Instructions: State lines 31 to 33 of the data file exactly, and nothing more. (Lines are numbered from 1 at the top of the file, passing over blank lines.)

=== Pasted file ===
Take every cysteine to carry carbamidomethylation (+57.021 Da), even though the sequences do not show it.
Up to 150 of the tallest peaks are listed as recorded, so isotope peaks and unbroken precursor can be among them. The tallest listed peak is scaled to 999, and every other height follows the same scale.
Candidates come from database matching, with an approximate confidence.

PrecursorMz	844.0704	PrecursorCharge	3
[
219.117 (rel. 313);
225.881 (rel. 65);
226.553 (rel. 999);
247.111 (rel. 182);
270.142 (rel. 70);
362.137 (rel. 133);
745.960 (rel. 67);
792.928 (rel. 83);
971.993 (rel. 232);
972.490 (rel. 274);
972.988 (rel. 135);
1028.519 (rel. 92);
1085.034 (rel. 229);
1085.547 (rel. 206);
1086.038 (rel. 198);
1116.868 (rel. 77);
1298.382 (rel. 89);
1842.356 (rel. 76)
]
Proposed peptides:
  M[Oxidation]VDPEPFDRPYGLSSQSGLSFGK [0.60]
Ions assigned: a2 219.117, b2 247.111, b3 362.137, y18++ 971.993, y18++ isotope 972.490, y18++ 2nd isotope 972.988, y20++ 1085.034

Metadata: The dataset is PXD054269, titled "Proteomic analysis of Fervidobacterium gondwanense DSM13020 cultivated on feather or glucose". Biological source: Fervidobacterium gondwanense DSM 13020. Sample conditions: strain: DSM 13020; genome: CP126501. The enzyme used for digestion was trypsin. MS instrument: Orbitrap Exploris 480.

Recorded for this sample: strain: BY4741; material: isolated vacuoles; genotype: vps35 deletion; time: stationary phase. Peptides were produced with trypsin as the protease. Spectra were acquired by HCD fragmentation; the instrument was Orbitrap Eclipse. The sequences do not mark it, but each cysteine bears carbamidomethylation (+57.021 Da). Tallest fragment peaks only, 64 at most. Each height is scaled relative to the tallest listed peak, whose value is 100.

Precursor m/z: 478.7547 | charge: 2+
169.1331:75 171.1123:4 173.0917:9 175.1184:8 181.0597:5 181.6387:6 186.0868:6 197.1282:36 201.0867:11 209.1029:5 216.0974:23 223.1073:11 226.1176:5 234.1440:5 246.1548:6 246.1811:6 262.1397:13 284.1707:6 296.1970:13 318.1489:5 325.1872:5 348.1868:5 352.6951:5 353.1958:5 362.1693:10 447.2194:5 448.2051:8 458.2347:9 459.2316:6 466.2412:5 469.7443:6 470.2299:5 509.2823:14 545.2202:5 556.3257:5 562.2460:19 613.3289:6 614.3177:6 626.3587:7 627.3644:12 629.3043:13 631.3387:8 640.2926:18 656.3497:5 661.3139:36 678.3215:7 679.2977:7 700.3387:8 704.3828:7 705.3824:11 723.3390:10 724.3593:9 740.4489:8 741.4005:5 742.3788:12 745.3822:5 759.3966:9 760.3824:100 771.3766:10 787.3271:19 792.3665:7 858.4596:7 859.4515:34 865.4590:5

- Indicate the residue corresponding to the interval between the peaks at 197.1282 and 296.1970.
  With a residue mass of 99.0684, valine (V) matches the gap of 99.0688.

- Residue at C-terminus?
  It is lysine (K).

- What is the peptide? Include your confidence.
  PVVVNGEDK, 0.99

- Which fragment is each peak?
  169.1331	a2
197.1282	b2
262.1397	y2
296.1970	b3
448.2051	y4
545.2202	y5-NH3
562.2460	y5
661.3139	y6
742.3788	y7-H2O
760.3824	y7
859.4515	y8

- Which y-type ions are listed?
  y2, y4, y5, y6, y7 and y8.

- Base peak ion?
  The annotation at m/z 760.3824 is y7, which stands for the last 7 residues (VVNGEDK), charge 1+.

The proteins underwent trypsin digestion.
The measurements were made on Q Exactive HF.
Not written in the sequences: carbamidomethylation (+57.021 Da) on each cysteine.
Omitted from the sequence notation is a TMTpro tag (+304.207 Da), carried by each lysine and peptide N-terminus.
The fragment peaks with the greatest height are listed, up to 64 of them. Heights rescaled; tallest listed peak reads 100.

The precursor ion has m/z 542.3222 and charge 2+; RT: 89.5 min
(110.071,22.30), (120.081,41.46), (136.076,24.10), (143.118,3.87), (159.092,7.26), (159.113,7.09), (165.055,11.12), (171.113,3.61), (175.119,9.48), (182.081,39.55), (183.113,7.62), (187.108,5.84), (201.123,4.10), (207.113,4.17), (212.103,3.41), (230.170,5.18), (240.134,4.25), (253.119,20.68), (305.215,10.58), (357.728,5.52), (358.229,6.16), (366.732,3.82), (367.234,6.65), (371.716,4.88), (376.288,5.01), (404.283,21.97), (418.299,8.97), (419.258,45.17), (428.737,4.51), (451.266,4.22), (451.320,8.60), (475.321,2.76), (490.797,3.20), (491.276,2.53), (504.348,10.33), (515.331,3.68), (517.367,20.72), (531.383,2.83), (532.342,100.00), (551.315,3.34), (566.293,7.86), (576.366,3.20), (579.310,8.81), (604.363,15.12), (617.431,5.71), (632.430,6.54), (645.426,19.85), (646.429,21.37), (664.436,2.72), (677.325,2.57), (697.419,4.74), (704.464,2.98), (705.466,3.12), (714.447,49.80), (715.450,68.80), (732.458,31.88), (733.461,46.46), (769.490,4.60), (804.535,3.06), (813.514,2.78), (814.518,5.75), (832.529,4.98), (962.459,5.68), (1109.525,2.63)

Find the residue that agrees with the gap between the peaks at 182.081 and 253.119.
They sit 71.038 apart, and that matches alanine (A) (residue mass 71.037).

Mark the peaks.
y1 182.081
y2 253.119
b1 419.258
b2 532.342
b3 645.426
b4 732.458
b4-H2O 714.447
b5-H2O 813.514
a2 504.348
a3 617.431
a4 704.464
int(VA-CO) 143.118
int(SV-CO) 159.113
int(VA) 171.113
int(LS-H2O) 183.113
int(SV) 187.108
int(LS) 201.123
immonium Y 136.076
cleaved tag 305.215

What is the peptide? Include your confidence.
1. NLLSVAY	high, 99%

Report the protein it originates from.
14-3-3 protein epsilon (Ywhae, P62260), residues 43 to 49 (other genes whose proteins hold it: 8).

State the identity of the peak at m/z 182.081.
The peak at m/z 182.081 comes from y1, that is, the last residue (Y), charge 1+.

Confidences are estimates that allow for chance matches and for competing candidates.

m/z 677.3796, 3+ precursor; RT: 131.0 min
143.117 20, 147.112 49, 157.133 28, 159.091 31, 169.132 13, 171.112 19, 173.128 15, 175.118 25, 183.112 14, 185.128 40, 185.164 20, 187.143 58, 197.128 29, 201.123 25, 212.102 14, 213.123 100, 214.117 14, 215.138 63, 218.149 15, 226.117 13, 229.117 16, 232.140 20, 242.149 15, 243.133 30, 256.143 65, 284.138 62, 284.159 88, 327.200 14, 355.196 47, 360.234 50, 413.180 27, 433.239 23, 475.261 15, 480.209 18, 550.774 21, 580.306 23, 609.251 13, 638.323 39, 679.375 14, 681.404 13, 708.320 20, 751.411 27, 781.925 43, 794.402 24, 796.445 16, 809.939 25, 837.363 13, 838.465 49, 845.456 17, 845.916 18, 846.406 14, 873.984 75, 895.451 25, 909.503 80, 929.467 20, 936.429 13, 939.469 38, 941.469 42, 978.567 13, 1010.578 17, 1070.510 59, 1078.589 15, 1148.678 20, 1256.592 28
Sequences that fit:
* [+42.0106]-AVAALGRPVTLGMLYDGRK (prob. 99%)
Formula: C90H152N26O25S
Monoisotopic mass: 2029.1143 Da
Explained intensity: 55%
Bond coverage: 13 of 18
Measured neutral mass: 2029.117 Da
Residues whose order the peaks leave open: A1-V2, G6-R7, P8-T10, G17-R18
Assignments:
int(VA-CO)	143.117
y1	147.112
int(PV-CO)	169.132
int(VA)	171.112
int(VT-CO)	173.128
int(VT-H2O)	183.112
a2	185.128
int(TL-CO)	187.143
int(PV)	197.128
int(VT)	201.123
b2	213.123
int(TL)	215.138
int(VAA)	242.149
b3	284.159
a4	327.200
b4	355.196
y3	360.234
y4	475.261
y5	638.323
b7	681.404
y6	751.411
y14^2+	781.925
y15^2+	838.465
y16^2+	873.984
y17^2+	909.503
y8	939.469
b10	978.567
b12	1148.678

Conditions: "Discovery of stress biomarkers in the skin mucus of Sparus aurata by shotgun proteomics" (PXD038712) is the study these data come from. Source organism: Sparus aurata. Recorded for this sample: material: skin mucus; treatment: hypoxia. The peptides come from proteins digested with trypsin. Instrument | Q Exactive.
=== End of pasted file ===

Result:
169.1331:75 171.1123:4 173.0917:9 175.1184:8 181.0597:5 181.6387:6 186.0868:6 197.1282:36 201.0867:11 209.1029:5 216.0974:23 223.1073:11 226.1176:5 234.1440:5 246.1548:6 246.1811:6 262.1397:13 284.1707:6 296.1970:13 318.1489:5 325.1872:5 348.1868:5 352.6951:5 353.1958:5 362.1693:10 447.2194:5 448.2051:8 458.2347:9 459.2316:6 466.2412:5 469.7443:6 470.2299:5 509.2823:14 545.2202:5 556.3257:5 562.2460:19 613.3289:6 614.3177:6 626.3587:7 627.3644:12 629.3043:13 631.3387:8 640.2926:18 656.3497:5 661.3139:36 678.3215:7 679.2977:7 700.3387:8 704.3828:7 705.3824:11 723.3390:10 724.3593:9 740.4489:8 741.4005:5 742.3788:12 745.3822:5 759.3966:9 760.3824:100 771.3766:10 787.3271:19 792.3665:7 858.4596:7 859.4515:34 865.4590:5

- Indicate the residue corresponding to the interval between the peaks at 197.1282 and 296.1970.
  With a residue mass of 99.0684, valine (V) matches the gap of 99.0688.